Western company sues Chinese firm for patent infringement and loses.Yawns all round. Chinese firm sues western company for patent infringement– and wins. Now, that's a story.
France's Schneider Electric, which makes electrical power components, has agreed to pay more than 157.5m yuan to settle a case with Wenhzou-based Chint Group, with which it has been engaged in a bitter IPR dispute for the past decade.
Chint is one of those sleeping Chinese giants that remains largely unknown outside of China but which has grown to be a formidable player in its chosen market — low-voltage power equipment and electrical controls.
Founded in 1984 by Cunhui Nan, the company has expanded from a family business employing just seven workers to a leading manufacturer of electrical products, with 16,000 employees and offices in seven countries in the west. Mr Nan has been Congressman in the two most recent National People's Congresses and, according to the firm's website, considers himself “spiritual leader” to a group of privately-owned companies in the Wenzhou area.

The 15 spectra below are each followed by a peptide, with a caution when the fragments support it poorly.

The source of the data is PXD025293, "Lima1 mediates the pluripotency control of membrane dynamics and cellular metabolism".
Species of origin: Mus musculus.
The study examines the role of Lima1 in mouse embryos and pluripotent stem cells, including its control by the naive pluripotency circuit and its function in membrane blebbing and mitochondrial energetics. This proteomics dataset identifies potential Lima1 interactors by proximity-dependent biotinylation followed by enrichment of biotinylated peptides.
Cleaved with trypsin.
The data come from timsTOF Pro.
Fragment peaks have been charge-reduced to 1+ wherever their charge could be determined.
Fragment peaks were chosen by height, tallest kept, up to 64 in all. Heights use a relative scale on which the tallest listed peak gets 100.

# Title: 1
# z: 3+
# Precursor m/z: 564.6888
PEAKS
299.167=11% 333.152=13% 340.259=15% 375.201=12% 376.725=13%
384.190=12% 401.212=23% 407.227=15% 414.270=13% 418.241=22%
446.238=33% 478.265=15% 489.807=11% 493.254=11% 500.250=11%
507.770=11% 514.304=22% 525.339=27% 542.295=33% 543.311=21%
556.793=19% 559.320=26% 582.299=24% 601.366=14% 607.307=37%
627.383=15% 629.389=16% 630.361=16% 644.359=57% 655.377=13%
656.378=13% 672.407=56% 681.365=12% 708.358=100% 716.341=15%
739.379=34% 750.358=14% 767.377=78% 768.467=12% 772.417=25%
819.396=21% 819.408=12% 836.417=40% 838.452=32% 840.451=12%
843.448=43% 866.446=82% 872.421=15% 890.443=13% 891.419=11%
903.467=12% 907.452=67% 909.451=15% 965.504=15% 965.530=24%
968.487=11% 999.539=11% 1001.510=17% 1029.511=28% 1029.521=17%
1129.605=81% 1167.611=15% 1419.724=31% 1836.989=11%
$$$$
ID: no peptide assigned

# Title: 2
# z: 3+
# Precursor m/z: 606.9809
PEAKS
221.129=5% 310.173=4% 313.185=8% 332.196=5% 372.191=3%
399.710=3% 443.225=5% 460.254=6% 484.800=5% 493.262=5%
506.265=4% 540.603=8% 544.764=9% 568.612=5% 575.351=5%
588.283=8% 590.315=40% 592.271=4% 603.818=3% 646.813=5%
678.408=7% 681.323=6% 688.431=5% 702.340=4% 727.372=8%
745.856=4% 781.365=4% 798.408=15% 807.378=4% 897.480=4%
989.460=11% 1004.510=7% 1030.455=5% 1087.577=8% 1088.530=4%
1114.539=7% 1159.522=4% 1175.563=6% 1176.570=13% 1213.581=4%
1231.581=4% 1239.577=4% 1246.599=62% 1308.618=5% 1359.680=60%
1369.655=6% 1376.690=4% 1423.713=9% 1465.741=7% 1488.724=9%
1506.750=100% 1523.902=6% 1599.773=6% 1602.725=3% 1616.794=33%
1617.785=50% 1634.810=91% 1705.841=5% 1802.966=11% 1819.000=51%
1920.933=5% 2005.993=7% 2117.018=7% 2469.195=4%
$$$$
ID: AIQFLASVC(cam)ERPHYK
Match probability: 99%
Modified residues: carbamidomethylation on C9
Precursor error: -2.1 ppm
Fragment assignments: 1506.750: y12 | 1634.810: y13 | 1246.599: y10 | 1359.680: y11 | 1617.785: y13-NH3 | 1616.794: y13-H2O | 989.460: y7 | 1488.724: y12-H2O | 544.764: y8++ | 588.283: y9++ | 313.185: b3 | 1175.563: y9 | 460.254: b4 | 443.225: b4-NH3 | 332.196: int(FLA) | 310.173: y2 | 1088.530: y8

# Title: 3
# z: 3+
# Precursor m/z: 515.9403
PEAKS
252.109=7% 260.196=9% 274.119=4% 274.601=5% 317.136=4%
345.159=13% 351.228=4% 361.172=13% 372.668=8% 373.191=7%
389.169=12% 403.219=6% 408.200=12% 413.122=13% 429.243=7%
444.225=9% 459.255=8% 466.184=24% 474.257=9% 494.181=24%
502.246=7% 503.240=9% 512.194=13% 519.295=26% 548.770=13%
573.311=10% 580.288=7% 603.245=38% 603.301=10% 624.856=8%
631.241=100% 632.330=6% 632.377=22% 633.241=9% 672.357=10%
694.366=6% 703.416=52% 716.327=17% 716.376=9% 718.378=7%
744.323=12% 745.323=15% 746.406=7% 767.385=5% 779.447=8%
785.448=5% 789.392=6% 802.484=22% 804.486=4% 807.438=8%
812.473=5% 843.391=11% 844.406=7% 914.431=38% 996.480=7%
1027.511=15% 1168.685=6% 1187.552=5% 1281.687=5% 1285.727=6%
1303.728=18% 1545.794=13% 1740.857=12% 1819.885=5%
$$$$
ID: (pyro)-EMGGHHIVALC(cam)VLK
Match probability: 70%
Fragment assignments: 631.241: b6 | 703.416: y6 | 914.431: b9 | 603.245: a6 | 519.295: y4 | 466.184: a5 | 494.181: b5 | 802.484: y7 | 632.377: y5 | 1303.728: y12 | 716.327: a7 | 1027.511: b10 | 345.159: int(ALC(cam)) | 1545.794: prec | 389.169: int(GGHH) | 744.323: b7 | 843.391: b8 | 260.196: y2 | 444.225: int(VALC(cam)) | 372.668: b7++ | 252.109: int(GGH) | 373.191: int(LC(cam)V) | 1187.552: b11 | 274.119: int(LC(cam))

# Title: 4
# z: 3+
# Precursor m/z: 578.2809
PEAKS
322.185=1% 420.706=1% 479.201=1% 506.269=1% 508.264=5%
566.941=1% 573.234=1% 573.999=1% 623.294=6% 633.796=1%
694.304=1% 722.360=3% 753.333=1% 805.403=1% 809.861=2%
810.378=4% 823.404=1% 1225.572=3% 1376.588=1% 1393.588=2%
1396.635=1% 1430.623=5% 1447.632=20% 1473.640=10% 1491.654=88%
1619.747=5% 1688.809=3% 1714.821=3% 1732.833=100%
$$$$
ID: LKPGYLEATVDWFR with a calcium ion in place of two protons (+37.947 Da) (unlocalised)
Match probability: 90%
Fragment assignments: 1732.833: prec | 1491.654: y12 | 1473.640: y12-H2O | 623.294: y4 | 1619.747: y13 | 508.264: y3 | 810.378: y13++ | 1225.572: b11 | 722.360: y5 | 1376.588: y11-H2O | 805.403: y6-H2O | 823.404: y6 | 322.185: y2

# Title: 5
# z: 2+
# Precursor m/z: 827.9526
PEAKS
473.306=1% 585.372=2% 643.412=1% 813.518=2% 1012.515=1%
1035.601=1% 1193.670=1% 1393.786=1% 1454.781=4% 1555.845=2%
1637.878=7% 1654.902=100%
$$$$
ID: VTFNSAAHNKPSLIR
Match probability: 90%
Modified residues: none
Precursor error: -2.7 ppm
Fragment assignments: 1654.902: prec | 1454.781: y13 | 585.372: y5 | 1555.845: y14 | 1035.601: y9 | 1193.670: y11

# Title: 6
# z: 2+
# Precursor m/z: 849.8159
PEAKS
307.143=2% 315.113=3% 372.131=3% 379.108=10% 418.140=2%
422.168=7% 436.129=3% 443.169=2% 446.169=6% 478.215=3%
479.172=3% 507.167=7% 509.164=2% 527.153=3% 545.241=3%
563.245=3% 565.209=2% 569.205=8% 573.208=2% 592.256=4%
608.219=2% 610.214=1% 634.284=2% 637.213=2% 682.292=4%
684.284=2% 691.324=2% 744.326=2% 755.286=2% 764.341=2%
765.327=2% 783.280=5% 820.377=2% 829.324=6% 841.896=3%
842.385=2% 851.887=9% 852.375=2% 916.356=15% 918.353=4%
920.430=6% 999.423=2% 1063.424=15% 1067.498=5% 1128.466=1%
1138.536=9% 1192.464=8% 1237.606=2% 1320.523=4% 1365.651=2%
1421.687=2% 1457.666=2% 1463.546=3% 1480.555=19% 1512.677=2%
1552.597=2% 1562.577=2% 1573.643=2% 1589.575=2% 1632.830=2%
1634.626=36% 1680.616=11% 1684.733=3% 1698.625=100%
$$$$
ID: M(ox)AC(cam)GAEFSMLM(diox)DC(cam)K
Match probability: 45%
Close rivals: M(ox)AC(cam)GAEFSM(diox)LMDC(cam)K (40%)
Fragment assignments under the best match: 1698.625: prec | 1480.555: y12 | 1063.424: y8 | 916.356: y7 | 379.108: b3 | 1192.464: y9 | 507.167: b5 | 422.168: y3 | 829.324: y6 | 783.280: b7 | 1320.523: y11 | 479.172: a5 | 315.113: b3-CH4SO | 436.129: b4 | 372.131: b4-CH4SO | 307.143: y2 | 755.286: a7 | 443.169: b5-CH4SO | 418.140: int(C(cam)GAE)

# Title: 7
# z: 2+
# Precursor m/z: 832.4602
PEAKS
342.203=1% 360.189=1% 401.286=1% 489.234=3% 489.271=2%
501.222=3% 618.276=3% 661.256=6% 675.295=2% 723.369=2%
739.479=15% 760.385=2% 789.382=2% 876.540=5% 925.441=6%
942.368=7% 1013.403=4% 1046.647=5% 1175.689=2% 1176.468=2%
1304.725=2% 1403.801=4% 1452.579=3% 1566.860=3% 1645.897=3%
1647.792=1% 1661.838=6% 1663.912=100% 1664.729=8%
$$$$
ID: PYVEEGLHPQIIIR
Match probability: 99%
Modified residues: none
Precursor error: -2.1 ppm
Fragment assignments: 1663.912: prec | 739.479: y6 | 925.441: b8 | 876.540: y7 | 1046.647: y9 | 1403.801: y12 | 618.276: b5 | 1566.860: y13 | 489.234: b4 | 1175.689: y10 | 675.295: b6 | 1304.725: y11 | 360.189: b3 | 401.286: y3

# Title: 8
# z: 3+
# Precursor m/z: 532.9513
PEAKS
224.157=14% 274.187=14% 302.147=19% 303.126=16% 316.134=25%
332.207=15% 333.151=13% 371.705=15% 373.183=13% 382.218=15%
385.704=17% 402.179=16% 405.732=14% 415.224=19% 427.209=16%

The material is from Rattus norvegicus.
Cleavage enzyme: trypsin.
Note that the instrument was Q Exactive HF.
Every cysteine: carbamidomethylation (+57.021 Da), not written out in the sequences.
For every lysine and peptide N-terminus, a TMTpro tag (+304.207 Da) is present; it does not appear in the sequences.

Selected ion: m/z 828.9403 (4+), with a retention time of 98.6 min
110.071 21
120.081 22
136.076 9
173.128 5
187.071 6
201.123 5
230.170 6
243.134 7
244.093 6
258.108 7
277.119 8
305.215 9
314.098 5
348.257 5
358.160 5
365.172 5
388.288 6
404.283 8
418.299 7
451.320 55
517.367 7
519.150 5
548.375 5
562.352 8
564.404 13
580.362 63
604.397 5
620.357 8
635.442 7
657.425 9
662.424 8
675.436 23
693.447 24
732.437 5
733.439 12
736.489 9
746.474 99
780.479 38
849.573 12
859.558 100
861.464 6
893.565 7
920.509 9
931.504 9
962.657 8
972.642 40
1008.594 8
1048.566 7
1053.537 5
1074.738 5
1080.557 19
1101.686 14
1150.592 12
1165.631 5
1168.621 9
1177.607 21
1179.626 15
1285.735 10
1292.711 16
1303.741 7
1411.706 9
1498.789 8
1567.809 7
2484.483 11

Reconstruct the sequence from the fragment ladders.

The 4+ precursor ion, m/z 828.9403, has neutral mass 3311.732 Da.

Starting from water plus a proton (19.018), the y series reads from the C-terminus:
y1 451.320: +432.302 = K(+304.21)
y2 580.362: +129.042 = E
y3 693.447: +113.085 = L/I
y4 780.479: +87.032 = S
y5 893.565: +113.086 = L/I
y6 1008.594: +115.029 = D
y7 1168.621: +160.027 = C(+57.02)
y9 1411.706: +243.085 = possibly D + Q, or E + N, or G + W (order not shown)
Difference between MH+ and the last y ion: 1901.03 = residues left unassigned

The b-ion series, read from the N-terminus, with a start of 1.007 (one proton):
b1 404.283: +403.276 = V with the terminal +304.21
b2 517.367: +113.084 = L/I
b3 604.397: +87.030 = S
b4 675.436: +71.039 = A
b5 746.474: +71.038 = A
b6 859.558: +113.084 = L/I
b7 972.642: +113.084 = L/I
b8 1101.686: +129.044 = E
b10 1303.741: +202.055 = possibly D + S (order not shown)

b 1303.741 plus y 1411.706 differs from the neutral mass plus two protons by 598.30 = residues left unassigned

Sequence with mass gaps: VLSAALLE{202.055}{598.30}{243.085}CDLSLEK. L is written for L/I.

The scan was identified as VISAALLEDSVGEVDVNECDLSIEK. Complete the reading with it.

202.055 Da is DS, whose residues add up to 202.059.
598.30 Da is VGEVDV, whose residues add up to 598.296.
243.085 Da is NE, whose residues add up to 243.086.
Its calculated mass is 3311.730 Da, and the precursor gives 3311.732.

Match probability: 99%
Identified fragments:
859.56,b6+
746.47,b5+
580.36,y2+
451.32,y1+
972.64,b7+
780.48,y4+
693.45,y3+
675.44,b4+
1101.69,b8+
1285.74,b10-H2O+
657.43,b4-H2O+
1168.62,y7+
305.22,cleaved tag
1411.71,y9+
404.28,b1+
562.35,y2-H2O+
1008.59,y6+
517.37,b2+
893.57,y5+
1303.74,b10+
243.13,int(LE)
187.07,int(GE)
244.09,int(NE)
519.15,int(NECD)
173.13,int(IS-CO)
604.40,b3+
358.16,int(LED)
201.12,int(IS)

In 1993, the firms became locked in a series of IPR disputes with Schneider first alleging infringement against Chint. The tables were soon turned and Schneider had to defend itself against IPR infringement suits filed by Chint. This week, a court in Zhejiang ordered Schneider to pay damages for infringing a circuit breaker's patent model.
In an earlier case, a Wenzhou court ruled that Schneider should pay 334m yuan to Chint. This ruling attracted the attentions of the then EU Trade Commissioner Peter Mandelson, who clearly felt the French company was being made scape-goat to demonstrate that it was not just Chinese companies that rode rough-shod over IPR.
The Schneider case threatened to once again take on a political dimension this week as Bernard Accoyer, Speaker of France's National Assembly is in China to thaw relations between the two countries, which have been in the freezer ever since president Sarkozy met with Dalai Lama last year. Nevertheless, as part of this latest ruling, the two companies have apparently reached a “global compromise” designed to end the long-running feud once and for all.
The legal eagles at CPA Online have much more on the Schneider vs Chint case.
The take-home, according to the Economist, is that Schneider fell victim to China's recent enthusiasm for filing “invention” patents covering some modest product development that few western firms would consider worthy of IPR protection. You have been warned.